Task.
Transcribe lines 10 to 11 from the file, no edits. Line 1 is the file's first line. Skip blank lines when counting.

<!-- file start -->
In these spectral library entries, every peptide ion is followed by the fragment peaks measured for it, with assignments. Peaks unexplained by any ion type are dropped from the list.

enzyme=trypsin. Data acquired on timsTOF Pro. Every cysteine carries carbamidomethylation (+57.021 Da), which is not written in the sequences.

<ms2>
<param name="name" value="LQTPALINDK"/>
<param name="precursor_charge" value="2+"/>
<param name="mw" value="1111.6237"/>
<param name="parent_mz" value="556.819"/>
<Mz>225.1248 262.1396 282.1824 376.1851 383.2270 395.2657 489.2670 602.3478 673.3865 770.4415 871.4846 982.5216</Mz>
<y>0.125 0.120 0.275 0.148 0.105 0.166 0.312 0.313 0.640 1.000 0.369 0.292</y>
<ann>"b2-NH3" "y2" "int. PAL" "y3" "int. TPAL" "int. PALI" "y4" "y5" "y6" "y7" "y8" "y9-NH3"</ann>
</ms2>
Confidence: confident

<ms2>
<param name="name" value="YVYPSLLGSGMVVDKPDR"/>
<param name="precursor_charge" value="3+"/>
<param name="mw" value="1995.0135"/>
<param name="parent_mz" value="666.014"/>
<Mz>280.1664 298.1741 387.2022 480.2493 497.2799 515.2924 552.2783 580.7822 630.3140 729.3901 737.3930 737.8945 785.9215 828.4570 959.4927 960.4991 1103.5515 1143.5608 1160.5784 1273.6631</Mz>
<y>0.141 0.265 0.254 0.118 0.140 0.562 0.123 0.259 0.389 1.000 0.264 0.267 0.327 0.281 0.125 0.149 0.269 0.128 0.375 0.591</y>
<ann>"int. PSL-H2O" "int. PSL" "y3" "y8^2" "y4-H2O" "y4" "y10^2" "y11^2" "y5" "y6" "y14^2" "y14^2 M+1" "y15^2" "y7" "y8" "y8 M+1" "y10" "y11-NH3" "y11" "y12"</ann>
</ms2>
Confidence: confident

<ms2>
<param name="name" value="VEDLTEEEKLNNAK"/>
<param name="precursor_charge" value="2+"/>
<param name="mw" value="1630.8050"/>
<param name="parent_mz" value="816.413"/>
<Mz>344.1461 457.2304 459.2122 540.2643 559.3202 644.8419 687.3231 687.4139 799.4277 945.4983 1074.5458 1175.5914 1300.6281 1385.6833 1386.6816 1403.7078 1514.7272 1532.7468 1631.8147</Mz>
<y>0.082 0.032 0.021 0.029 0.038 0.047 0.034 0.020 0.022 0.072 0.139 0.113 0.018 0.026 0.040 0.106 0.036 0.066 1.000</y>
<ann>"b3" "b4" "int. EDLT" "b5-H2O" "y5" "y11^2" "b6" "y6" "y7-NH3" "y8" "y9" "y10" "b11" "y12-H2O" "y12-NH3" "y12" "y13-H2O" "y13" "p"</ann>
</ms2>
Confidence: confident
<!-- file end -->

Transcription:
<ann>"b2-NH3" "y2" "int. PAL" "y3" "int. TPAL" "int. PALI" "y4" "y5" "y6" "y7" "y8" "y9-NH3"</ann>
</ms2>